The Installation was attended by eleven officers, seven members and sixty visitors, which was a great start for the new lodge. The meeting date for the new Lodge was set as the Wednesday on or after the full moon. The light of the moon was of great assistance in assisting travel at night by horse or boat. This was a common practice in country lodges.
The Foundation Officers
W Bro G T HARVEY
Bro E DUNCALF
W Bro C MORLEY
Bro J HUNTER
Bro G COLLIER
Bro W AYRE
Bro H W DUCAT
Bro J NORVILL
Bro R BARBER
Bro H SIM
Bro J GIBSON
Wor Bro C Morley and Bro W Norvill
were not invested due to their absence.
The first regular meeting was held on March 3, 1915. Wor Bro C Morley and Bro C W Ducat were affiliated and Wor Bro Morley was elected and invested as Junior Warden and Bro H Ducat as Senior Deacon. Both of these men were prominent businessmen in the then fledgling town and remained in business until well into the 1950’s.
At this meeting mention was made of land suitable for a Temple, being for sale in Boyd Street for $180. On March 31, the committee reported that a deposit had been paid on the block of land. Members were asked to assist with financial donations and loans.
The Lodge being formed during the intensifying stages of World War I, the enlistment of a large number of young men from the district was being felt in the town and the Lodge.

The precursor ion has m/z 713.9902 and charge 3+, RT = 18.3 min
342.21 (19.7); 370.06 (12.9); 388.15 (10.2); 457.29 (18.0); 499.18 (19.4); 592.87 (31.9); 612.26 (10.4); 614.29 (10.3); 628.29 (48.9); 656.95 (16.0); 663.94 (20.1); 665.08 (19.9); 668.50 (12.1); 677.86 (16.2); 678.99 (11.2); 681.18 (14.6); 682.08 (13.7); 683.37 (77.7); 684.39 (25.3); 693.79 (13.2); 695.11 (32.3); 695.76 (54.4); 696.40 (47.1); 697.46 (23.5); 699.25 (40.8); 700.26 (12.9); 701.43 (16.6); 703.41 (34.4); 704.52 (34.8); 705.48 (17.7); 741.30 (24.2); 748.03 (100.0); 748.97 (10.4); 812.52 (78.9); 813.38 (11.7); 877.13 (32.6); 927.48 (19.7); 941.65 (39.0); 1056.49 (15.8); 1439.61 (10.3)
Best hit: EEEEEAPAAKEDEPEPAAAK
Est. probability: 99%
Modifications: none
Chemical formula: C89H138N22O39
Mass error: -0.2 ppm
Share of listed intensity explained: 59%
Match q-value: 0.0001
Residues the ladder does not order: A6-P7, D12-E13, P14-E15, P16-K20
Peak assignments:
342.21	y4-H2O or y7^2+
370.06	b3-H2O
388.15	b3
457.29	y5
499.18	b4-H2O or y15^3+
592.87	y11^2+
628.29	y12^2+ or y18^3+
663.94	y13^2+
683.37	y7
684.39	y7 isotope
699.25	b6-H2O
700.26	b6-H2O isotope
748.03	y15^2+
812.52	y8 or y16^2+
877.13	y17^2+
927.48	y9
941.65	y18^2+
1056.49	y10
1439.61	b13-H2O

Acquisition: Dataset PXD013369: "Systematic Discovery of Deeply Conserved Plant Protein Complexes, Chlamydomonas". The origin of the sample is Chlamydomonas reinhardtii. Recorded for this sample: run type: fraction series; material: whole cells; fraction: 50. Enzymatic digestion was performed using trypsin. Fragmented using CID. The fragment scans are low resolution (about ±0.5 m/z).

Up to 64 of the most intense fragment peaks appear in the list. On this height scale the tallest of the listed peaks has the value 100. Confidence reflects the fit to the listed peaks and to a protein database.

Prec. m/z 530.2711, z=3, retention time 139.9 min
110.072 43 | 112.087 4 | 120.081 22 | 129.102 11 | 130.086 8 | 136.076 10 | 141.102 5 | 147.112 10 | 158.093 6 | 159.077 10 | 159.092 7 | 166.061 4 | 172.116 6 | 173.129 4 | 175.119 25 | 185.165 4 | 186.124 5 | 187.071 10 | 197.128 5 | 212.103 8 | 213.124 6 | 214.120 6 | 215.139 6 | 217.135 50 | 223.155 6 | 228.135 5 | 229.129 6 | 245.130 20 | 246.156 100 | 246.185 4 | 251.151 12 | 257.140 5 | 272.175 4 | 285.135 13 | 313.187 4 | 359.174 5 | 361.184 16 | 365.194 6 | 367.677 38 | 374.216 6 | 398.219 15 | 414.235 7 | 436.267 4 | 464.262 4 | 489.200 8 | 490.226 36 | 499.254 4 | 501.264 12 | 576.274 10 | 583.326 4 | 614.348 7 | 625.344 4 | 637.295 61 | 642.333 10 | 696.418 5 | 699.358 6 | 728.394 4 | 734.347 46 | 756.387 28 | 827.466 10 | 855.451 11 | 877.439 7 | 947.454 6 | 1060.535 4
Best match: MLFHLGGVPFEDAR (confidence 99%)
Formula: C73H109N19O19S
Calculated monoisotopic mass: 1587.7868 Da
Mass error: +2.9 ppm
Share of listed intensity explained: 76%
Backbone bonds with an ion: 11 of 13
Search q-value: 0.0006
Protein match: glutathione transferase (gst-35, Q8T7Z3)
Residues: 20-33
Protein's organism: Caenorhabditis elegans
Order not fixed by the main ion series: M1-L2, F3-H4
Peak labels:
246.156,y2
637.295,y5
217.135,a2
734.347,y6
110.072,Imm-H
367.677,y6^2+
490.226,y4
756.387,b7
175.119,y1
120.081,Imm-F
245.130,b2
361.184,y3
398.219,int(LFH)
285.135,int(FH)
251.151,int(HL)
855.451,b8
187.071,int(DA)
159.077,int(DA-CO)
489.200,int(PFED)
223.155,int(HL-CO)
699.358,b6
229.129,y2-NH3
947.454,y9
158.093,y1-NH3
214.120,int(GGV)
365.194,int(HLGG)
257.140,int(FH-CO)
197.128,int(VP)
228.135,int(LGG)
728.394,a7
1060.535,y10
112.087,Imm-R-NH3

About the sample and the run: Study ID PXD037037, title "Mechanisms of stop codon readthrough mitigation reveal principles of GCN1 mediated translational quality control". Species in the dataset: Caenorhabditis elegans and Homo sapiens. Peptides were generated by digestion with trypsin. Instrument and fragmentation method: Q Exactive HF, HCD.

On June 30, 1915, members were advised that those on active service were exempt from Grand Lodge dues and rehearsals were not to be held in other than approved places. Intoxicating liquors were banished from the ‘south’ until after the war. The amount of money spent on liquor was to be devoted to a fund to assist the war effort.
Of those answering the call were Bro Thomas HAMILTON-SMITH (Member No 25) and Bro John HAIR (Member No 38) both Masons had a affiliated from Lodge Tweed. Bro Hair embarked from Sydney, on HMAT ‘The Star of Victoria’. Bro Hamilton-Smith paid the Supreme Sacrifice. Both Masons are remembered on the Honour Roll, recently relocated to the Twin Towns Masonic Centre.
By September 29, 1915, a committee had been formed to draw up a scheme for the erection of a temple and on October 27, Bro H F Hattersley submitted plans. These were sent to Grand Lodge for approval. Subsequently Mr Hattersly’s tender of $1120 was accepted.
Lodge Pacific’s Temple in Boyd Street was consecrated on March 22, 1916 by RW Bro Wearne. The room was dedicated to Masonry, Charity and Benevolence. RW Bro Wearne congratulated the Lodge on the fine lodge room and adjoining supper room that had been built within one year of the Lodge’s Dedication. He knew of only one instance where this had happened. RW Bro Wearne commended the brethren who had given donations and loans and those who had helped fundraise.